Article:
Finding Your New Motivation for Running During Quarantine
There’s so much uncertainty lately about when races can resume again that it can be a little discouraging for anyone in training — that’s assuming a race is one of your running goals, of course.
Racing will come back, sooner or later. And when it does, what runner doesn’t want to be in prime condition to register for the first big challenge they can? Until that time, however, it’s tough to stay motivate.
Hey, I get it! Personal side note here: I love running and do it every day without fail. But even I love have races as something train for. At the start of 2020, I told myself that one of my running goals was to do ten full or half marathons in at least five different states. Looks as if that’s a goal that’s not going to come to fruition for me.
If you’re feeling the same way, it might be time to reevaluate your running goals and find new motivation. Ask yourself why you’ve taken up running? What do you want to accomplish? What will be your measure of success? Until you’re able to register for a race, whether that’s at the end of the summer or sometime later, what are you training for?
Here are a few ways to motivate yourself while you’re out running these days.
Set a tangible goal that’s not dependent on anyone else (think miles, time, consistency, etc.)
Sure, whatever race you’re training for has been pushed to late summer or the fall. That gives you plenty of time, so you might feel more inclined to slack off. But what if you set a personal goal with a much shorter deadline.
Maybe you want to work your way up to being able to run a certain number of miles without stopping.
Or you want to be able to do a 3-miler, 5-miler or even 10-miler in a certain amount of time.
Or maybe you just want to be consistent enough to run five days a week and go for a walk on your off days (yes, light physical activity is good for your recovery, even on rest days).
Decide on a goal and set a deadline four weeks out — that’s long enough to achieve something significant but short enough that you can stay focused. Then decide what you want to accomplish each week. So if you want to run 6 miles in 45 minutes by Independence Day, and it currently takes you a little over an hour, aim to trim approximately five minutes off your time each week.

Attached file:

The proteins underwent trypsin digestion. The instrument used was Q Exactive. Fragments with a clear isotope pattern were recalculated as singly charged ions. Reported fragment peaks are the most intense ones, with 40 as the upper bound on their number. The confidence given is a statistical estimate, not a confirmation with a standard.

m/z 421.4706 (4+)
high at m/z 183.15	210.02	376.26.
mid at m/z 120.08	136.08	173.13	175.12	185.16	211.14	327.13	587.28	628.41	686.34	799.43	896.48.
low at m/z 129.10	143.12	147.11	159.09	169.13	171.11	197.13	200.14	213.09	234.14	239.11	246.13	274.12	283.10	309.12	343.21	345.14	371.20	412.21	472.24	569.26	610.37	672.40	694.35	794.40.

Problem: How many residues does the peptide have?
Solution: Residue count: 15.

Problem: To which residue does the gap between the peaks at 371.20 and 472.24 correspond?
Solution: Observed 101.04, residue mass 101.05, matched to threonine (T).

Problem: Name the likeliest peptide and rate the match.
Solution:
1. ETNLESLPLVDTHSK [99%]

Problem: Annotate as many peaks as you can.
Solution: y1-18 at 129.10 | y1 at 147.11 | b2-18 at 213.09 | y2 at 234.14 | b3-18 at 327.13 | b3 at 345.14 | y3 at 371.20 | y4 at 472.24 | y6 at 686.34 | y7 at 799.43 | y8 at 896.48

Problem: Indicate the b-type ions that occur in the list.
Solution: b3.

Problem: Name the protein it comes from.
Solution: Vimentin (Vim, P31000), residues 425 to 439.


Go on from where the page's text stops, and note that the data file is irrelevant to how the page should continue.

Remember the health benefits and keep a journal about how you feel (physically, mentally, AND emotionally).
The tough reality of taking up an exercise routine to lose weight is that results don’t happen overnight or even in a week — that can be discouraging. Sure, consistency and dedication over many weeks and months will make a difference, but it’s tough to stay motivated for that long.
However, it’s important to remember that running has great health benefits for you, and you’re very likely going to feel better once you start doing it, regardless of what the number on the scale says.
Like other cardiovascular endurance activities, running is great for your heart, and it improves your circulation, lowers your blood pressure, and ups your energy levels.
Running is also good for your mind. Not only does it reduce stress levels but also it can help clear your head and improve your focus afterward. Studies have even shown links between cardiorespiratory fitness and cognitive function.
It’s good for your emotional health, too, as high-intensity workouts are good for combatting depression and boosting your mood.
Keep a wellness journal as you start your running routine and allow yourself to reflect on how you feel. Is your mood better? Do you have more energy during the day? Are you sleeping better at night? You’ll quickly start to realize all the ways running is changing you.
Multitask by using running as a time to catch up on entertainment.
I love to listen to music when I go out running, but you know what else I like to listen to? Podcasts. Audiobooks. Standup comedy. There’s plenty of media that I would never get the chance to enjoy if I didn’t have two hours a day to myself to enjoy it.
So use the time you’re out running to catch up on all the entertainment you’re in the habit of missing. You might not be motivated to go out for a run, but you’re definitely motivated to listen to that podcast you enjoy. Before you know it, you’ll have listened to audiobooks of everything on the New York Times bestsellers list, and if you’ve become a dedicated runner in the process — well, that’s just a bonus, right?
Make yourself your own rewards.
When you register for a race, you keep some pretty cool keepsake premiums — T-shirts, sometimes a pull-over, a hat, your medal, and so on. Why not make some of your own stylish running swag to celebrate your dedication during quarantine. Order some clothing dye or iron-on transfer paper online, plus a pack or two of white undershirts, and start creating some cool conversation pieces you can wear when you’re running. Make a tie-dyed T-shirt or bandana after you achieve one of your running goals. Sure, it’s kinda quirky, but it’s something that represents YOU and your accomplishments, so wear it proudly and have fun.